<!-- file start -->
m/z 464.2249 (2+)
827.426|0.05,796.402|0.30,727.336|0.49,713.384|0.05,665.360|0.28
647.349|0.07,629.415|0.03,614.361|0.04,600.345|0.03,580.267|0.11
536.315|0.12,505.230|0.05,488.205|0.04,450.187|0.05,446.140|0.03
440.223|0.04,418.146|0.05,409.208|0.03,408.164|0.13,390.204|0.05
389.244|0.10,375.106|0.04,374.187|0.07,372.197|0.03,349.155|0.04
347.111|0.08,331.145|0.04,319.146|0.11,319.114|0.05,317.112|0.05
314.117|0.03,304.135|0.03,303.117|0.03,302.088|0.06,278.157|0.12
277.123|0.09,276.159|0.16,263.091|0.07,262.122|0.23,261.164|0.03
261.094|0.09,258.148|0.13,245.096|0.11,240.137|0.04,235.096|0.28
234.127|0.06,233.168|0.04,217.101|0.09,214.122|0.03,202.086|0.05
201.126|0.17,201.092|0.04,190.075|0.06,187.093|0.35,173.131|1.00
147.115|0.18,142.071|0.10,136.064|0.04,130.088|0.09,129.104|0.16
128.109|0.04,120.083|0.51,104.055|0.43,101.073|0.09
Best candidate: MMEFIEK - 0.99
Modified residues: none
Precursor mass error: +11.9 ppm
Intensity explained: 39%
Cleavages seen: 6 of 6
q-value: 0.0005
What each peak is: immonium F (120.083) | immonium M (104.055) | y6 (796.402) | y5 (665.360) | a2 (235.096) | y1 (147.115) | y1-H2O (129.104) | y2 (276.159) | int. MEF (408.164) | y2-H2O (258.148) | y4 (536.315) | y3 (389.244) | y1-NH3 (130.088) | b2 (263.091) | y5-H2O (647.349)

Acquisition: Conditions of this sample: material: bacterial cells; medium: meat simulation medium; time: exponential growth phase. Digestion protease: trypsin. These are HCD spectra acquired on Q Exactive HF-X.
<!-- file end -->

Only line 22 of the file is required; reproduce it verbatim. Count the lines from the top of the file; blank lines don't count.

Acquisition: Conditions of this sample: material: bacterial cells; medium: meat simulation medium; time: exponential growth phase. Digestion protease: trypsin. These are HCD spectra acquired on Q Exactive HF-X.